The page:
Yesterday, a World Trade Organization panel ruled that certain actions taken by China related to the processing of electronic payments (e.g., credit cards) violate WTO rules on trade in services. As the Office of the U.S. Trade Representative put it in the press release announcing victory:
Electronic payment services (EPS) are vital to facilitating commerce in any modern economy and are familiar to any consumer. EPS are what make possible payments using credit, debit, prepaid, and other payment cards. EPS enable, facilitate and manage the flow of information and the transfer of funds from cardholders’ banks to merchants’ banks. Most of the world’s top providers of electronic payment services for credit and debit card transactions are headquartered in the United States. By industry estimates, the U.S. stands to gain 6,000 jobs related to EPS.
Each year well over one $1 trillion worth of electronic payment card transactions are processed in China. China’s regulator of EPS, the People’s Bank of China, issued a series of measures – dating back to 2001 – that discriminate against foreign suppliers of EPS at every stage of a payment card transaction. China’s measures impose requirements on institutions in China that issue payment cards, on all point‐of‐sale terminal and payment card processing equipment in China, and on the institutions in China that have the relationship with the EPS supplier and handle payment card transactions for Chinese merchants.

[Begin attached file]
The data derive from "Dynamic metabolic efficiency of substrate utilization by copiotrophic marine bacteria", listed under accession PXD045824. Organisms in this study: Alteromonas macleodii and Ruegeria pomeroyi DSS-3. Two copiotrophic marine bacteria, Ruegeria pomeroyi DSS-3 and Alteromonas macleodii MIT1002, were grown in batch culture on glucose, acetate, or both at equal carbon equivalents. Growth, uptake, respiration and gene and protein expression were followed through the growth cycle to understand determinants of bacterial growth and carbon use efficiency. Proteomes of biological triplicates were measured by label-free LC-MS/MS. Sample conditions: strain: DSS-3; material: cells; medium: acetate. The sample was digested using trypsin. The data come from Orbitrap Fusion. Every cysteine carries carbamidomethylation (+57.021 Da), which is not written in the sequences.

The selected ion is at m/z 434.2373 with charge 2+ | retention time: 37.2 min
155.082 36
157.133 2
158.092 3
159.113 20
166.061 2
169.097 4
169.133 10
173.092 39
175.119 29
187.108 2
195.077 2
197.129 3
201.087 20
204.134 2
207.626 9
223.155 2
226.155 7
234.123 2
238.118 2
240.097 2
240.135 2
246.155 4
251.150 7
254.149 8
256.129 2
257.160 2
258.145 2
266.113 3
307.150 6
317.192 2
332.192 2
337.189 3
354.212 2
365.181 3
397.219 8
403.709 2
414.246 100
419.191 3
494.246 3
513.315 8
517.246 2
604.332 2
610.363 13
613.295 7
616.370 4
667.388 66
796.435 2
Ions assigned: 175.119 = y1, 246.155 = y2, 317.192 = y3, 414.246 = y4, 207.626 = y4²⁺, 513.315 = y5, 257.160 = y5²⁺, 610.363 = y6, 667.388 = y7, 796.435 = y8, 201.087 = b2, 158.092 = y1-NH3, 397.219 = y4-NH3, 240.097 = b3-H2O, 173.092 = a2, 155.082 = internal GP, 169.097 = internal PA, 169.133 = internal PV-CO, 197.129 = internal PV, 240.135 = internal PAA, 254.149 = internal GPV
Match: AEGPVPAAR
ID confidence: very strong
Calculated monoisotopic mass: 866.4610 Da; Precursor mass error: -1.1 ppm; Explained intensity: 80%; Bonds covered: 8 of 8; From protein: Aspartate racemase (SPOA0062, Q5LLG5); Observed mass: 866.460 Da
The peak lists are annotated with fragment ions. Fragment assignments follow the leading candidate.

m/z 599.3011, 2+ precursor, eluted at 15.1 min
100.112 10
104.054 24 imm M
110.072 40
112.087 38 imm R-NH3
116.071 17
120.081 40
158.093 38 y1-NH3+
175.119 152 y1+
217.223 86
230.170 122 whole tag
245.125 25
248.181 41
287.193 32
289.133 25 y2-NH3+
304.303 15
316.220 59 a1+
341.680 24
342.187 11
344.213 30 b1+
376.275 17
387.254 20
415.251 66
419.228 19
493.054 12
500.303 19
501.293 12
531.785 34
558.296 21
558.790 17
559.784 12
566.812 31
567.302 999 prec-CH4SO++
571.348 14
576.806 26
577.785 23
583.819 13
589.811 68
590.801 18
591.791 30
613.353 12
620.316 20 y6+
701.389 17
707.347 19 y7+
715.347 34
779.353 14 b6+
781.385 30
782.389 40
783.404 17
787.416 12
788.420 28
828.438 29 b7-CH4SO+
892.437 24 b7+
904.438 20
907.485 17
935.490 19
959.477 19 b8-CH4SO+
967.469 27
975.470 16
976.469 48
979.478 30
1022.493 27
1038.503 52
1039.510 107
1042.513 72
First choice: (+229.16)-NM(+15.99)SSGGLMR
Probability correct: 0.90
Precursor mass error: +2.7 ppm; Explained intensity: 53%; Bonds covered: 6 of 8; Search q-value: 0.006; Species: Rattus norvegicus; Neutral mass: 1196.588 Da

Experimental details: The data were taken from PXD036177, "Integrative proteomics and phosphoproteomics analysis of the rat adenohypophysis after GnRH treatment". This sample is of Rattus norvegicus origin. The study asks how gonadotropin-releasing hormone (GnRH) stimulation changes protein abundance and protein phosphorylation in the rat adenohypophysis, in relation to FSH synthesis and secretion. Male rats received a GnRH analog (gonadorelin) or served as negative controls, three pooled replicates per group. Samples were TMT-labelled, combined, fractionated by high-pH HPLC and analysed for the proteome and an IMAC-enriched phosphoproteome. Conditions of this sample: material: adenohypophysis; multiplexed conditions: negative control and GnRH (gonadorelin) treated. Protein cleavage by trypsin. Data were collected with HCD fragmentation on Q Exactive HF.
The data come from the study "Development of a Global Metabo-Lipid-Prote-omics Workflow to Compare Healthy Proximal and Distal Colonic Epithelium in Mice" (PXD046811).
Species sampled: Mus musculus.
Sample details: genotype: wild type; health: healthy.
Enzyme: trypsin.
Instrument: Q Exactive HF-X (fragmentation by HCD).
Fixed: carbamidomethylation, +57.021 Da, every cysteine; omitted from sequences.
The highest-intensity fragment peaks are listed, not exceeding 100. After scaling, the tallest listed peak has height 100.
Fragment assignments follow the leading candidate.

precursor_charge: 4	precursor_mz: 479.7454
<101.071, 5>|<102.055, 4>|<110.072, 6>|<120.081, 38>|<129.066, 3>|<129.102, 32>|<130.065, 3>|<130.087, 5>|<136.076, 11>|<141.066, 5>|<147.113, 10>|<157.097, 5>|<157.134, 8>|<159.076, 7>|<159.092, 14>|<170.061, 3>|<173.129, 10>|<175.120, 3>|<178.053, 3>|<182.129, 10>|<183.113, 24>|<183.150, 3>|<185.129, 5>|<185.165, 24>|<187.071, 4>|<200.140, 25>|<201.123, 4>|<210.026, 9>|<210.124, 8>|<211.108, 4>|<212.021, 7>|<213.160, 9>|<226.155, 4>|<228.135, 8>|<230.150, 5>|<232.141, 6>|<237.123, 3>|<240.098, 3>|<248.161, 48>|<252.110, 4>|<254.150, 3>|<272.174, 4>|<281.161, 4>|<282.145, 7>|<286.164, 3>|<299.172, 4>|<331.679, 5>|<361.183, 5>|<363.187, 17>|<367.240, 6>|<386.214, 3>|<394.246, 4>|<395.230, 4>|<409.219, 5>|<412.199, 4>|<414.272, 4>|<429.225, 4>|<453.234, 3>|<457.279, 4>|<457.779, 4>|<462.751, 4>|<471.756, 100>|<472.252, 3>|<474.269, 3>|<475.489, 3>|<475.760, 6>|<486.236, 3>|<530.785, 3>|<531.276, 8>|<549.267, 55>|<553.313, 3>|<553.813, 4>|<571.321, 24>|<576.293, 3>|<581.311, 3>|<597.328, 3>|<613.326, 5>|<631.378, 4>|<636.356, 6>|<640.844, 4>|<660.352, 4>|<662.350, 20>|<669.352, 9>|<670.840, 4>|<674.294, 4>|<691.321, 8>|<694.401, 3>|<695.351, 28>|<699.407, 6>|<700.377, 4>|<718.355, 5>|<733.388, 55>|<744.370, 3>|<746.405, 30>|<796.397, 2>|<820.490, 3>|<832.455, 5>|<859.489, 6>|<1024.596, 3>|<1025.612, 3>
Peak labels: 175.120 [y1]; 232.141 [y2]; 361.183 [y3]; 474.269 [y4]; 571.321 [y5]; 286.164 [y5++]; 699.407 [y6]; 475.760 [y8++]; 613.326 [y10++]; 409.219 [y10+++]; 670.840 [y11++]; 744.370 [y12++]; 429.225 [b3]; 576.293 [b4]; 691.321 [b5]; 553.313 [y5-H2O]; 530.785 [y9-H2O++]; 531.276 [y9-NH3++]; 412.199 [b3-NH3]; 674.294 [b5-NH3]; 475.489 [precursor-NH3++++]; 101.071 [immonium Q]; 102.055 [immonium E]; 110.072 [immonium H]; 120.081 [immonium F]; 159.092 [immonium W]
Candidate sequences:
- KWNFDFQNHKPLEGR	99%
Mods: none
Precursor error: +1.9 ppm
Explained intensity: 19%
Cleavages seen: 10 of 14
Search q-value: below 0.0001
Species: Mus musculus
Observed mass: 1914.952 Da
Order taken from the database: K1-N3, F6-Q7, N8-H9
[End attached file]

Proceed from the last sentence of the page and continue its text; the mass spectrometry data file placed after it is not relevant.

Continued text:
The 6,000 jobs figure mentioned by the USTR may be a stretch, but what this case makes clear is that, despite recent political rhetoric to the contrary, jobs do exist outside of the manufacturing sector. Not only do they exist, but they are good jobs, ones that China was seeking through its measures, and jobs the USTR was fighting for in the trade litigation arena. All of this suggests that obsessing over (allegedly) lost manufacturing jobs is based on a misunderstanding of how modern economies operate.